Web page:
Boldo is an evergreen shrub found in some regions of Chile and Peru, and it is also native to parts of Morocco. Boldo has been used in South America as culinary spice and as a folk medicine for injuries and pain. There is evidence that people may have started using boldo as a medicine over 12,500 years ago.
The leaves of the boldo plant are used medicinally. Boldo is taken by mouth. The dose ranges from 150 mg to 5,000 mg per day of dry leaf. Boldo can be used as dried leaf, infusioninfusionthe process of steeping or soaking plant material in hot or cold water to isolate its active ingredient, fluid extractextractto get, separate, or isolate a desired active ingredient, or tincturetincturea desired active ingredient that is extracted from alcoholic solution.
Your health care provider may have recommended using this product in other ways. Contact a health care provider if you have questions.
Boldo has been used for:
People have also used boldo for:
There is not enough research or evidence to show that boldo is helpful for any uses such as treating dyspepsia, stomach or intestinal spasms, gallstones, muscle pain and inflammation, bladder infection, and liver disease. There is also not enough evidence to suggest that boldo aids digestion, increases urine output, or acts as a sedativesedativean agent that induces sleep, relaxes, and reduces tension.
Your health care provider may have recommended this product for other conditions. Contact a health care provider if you have questions.
When applied to the skin, boldo may cause irritation. Rarely reported side effects of boldo include liver toxicity (the volatile oil from the boldo leaf contains ascaridole, which is toxic to the liver) and severe allergic skin reactions (e.g., skin irritation, redness, itchiness, swelling, hives).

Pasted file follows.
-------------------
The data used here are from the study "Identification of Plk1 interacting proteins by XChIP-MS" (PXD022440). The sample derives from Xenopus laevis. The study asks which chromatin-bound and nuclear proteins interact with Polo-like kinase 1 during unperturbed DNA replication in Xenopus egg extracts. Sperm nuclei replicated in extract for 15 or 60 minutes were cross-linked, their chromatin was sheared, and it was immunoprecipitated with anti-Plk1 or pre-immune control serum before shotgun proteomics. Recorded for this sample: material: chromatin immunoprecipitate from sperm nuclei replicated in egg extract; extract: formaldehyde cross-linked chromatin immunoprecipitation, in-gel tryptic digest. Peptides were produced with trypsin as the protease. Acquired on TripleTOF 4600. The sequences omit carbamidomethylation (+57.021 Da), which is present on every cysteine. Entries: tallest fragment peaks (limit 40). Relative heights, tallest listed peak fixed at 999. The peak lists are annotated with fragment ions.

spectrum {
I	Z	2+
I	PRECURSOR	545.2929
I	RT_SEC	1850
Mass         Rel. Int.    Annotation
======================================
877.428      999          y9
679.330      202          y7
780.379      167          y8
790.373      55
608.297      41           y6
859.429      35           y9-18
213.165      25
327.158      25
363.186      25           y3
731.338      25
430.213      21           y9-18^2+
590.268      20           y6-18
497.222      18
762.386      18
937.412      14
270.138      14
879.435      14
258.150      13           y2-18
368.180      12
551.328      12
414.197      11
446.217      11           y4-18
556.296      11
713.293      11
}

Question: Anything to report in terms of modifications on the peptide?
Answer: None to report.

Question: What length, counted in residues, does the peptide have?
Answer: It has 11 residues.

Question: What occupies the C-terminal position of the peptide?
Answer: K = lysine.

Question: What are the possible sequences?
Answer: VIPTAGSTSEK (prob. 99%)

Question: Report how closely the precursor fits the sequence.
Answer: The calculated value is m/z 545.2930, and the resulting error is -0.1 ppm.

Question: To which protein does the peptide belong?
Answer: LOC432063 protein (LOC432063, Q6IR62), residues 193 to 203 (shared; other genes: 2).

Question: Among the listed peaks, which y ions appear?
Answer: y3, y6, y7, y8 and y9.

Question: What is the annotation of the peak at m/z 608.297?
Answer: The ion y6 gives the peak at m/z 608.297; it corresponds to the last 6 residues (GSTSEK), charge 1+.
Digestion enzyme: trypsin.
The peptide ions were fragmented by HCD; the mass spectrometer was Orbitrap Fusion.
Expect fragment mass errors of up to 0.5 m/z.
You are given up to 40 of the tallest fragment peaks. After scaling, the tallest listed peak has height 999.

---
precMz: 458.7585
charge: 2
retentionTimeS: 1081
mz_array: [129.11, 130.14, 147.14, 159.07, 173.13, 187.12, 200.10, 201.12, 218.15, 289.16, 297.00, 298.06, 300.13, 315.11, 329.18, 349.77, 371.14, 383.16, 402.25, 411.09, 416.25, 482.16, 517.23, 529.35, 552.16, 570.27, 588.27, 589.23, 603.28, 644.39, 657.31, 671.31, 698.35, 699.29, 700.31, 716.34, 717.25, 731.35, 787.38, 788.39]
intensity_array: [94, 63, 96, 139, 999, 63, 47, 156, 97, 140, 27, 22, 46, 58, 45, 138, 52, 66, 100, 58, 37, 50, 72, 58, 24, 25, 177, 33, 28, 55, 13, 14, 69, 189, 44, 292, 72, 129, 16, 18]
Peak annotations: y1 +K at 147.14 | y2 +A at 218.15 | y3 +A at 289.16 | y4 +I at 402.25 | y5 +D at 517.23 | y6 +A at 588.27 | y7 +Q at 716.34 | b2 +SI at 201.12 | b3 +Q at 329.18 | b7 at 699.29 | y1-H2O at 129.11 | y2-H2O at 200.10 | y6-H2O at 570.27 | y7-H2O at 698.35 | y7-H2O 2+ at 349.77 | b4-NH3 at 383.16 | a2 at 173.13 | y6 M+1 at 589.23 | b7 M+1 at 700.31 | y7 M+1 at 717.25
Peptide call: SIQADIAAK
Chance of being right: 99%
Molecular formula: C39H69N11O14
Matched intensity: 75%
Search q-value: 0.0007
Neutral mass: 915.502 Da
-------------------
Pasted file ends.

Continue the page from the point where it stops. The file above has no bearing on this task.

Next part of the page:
Boldo can interact with some medications. It can increase the effects of warfarin and other blood-thinning medications or anticoagulants (e.g., clopidogrel, aspirin) and increase the risk of bleeding or bruising.
Boldo can increase the risk of liver damage caused by certain medications (e.g., amiodarone, atorvastatin, carbamazepine, ketoconazole, methotrexate) and herbal products (e.g., comfrey, pennyroyal oil). It may add to the effects of diureticdiuretican agent that increases urine flow medications (e.g., furosemide, hydrochlorothiazide) and can also increase lithium levels of the body. If you are taking any of these medications or herbal products, talk to your health care provider before using boldo.
If your symptoms persist or worsen after taking boldo, you should consult your health care provider. You should also consult your health care provider before using boldo if you have impaired kidney or liver function, or a block in your bile duct, or if you need to use it for more than 4 weeks.
Boldo has blood thinning effects, so you should stop using it at least 2 weeks before surgery to reduce the risk of bleeding.
You should avoid taking boldo if you drink alcohol because it increases the risk of liver damage caused by alcohol.
You should also avoid boldo if you are allergic to boldo, its components, or related plants in the monimiaceae family.
You should not use boldo if you are pregnant or breast-feeding. Consult your health care professional if you have any questions.
Before taking any new medications, including natural health products, speak to your physician, pharmacist, or other health care provider. Tell your health care provider about any natural health products you may be taking.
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